Document Type

Yellowstone National Park Report

First Page


Last Page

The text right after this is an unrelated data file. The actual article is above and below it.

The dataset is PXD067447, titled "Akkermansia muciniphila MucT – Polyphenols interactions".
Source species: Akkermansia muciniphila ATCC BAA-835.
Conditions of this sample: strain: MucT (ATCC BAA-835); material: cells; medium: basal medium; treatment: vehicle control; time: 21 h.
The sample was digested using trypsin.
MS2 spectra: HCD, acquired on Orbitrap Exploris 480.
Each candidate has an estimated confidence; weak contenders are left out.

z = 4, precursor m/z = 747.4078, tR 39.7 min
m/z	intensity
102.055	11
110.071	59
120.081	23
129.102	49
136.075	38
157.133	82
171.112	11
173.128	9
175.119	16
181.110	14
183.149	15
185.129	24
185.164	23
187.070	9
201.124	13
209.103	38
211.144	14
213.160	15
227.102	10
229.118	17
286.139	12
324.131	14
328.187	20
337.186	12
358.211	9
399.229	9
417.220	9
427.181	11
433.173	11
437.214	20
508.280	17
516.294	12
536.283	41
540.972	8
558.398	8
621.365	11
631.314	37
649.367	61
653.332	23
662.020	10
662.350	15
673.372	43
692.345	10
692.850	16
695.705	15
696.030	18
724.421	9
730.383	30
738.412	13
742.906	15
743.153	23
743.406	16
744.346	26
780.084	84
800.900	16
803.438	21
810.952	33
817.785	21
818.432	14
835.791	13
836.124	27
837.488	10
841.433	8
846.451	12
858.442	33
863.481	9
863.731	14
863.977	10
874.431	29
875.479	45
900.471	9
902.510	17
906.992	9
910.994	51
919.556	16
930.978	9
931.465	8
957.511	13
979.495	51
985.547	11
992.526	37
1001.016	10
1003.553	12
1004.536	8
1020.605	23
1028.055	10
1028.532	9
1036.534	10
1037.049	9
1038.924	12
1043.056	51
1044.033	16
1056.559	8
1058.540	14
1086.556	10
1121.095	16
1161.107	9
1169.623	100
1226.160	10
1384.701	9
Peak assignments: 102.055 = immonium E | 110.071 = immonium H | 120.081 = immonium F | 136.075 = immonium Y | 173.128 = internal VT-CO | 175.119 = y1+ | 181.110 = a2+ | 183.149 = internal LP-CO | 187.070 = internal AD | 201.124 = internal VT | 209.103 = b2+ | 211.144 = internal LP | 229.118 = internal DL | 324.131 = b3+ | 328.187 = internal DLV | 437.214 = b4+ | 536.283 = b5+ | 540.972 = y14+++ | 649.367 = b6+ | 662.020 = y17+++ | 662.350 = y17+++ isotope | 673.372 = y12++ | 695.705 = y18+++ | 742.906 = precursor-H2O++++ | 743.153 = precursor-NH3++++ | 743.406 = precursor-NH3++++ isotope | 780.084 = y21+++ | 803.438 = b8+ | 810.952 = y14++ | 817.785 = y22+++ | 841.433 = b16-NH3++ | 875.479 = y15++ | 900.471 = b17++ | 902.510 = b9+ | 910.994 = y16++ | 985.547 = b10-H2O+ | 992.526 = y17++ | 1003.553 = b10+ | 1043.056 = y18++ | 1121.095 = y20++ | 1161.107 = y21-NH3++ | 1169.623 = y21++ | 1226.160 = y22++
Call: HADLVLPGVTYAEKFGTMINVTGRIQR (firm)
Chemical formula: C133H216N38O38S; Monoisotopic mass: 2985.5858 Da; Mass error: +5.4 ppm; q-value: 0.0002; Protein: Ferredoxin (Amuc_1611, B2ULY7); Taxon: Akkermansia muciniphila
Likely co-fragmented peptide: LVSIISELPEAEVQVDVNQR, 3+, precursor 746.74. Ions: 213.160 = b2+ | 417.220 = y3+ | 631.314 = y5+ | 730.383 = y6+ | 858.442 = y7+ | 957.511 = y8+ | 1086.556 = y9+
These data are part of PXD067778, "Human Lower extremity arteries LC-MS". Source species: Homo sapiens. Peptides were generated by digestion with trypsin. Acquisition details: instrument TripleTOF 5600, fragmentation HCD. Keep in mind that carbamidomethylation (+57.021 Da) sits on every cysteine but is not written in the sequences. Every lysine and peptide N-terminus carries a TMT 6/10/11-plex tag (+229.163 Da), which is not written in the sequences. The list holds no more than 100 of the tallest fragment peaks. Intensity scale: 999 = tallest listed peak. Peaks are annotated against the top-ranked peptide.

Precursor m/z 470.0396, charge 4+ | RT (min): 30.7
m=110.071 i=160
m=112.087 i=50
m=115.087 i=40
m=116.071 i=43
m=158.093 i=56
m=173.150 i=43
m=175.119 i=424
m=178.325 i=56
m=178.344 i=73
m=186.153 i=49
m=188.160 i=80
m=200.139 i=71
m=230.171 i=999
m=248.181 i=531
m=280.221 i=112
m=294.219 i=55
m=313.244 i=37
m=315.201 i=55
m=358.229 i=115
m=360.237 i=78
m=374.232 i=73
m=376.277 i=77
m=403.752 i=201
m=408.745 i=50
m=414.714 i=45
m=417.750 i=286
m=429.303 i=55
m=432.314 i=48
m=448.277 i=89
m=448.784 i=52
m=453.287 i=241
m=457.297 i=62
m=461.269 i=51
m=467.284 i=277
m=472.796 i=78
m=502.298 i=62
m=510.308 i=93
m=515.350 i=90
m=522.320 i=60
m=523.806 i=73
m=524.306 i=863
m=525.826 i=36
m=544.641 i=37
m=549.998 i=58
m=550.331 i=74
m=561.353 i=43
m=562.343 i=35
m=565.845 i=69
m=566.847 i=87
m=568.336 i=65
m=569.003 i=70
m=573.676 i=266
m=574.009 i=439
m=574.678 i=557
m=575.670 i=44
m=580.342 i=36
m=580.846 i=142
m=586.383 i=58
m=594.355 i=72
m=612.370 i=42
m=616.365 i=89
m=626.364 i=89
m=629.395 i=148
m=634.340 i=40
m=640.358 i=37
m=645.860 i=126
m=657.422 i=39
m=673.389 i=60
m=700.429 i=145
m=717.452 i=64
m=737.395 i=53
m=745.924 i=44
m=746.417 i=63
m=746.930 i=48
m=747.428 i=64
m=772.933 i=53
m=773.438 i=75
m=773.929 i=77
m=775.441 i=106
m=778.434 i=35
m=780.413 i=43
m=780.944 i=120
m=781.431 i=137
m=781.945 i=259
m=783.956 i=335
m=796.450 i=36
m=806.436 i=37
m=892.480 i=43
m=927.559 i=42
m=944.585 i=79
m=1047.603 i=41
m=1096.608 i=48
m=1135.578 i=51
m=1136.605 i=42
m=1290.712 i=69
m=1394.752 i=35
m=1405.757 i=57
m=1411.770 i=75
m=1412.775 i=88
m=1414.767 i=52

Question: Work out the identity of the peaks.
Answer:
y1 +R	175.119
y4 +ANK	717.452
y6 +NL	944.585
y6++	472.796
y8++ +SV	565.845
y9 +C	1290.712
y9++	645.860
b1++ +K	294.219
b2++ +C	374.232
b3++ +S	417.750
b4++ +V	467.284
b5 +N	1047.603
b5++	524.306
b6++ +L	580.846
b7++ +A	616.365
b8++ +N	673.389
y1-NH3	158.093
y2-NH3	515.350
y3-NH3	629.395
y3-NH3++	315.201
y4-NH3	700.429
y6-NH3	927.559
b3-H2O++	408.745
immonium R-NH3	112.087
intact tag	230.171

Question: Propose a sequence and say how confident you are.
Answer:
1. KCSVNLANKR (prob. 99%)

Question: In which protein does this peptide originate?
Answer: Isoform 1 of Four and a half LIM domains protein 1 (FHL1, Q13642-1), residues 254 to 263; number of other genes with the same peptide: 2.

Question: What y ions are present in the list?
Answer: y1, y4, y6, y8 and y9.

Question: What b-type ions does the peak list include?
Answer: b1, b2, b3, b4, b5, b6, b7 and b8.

Above- and belowground biomass of Idaho fescue Festuca idahoensis and bluebunch wheatgrass Agropyron spicatum and nematode densities under these plant species were sampled during the growing season inside and outside a 2-year old exclosure on Crystal Bench in Yellowstone National Park. Early in the growing season, grazed plants of both species had lower shoot and root biomass than ungrazed plants. Standing biomass of grazed plants was equal to ungrazed plants at the end of the growing season. Densities/g root biomass of phytophagous and bacterial feeding nematodes were higher under grazed than ungrazed plants of both plant species only early in the growing season. Foliar concentrations of nitrogen in grazed plants were higher than ungrazed plants but there was no difference in root nitrogen between grazed and ungrazed plants. The effects of ungulate grazing on the Northern winter range of Yellowstone National Park has recently received considerable attention (Frank 1990, Coughenour 1991, Singer 1992, Wallace submitted). Early interest in this topic centered around the question to cull or not to cull elk in the Park. However, as the concepts of "maintaining ecological processes" (Houston 1982) and "ecosystem management" (Keiter 1991) have gained acceptance in Park management, understanding the dynamics and interactions of a broader array of herbivores inhabiting the Park have become increasingly important. In this paper, we describe the results of a study which focused on the effects of aboveground herbivory on nematode density and trophic structure. Root-feeding nematodes are major herbivores in other grassland systems and may consume twice as much biomass as aboveground consumers (Ingham and Detling 1984, Stanton 1988). Houston (1982) reported that nothing is known about the effects of nematodes on the native grasses of the northern range especially in combination with aboveground grazers. We hypothesized that if spring grazing is intense, grazed plants would initially show a decline in root growth and phytophagous nematodes. Cessation of root growth is a common response of plants to grazing and may occur within the first 2-24 hours (Hodgkinson and Baas Becking 1977). Evidence to date supports the idea that phytophagous nematode densities are highest under moderate levels of grazing and low under heavily grazed and ungrazed plants (Stanton 1983, Stanton et al. 1984, Seastedt 1985, Seastedt et al. 1988). Because senescing roots, subsequent to grazing, provide increased substrates for decomposers, we also hypothesized that microbial activity and nitrogen mineralization should increase (Stanton et al. 1984). As a result, we expected to detect an increase in microbial feeding nematodes. As root regrowth occurred, we expected phytophagous nematodes to increase. However, we predicted that populations would not reach levels found under ungrazed plants because plants in grazed areas experience higher levels of nitrogen mineralization (Holland and Detling 1990) than ungrazed plants and may produce proportionally fewer numbers of root hairs (nutrient absorption organs) which serve as feeding sites for nematodes. Because of reduced densities of phytophagous nematodes and increased mineralization rates under grazed plants, we expected grazed plants to recoup their losses rapidly. The net result we predicted would be no detectable differences in aboveground or belowground biomass during years of normal rainfall. Thus, our study addressed 3 null hypotheses. First, root and shoot biomass of grazed and ungrazed plants will be similar at the end of the growing season. Second, density of phytophagous and microbial feeding nematodes will not differ between grazed and ungrazed plants. Finally, nitrogen concentration of roots and aboveground foliage will not be higher in grazed than in ungrazed plants. We focused our attention on bluebunch wheatgrass Agropyron spicatum and Idaho fescue Festuca idahoensis because of their importance as winter range forages and because Mueggler (1975) reported that bluebunch wheatgrass was more sensitive and recovered more slowly to heavy clipping than Idaho fescue.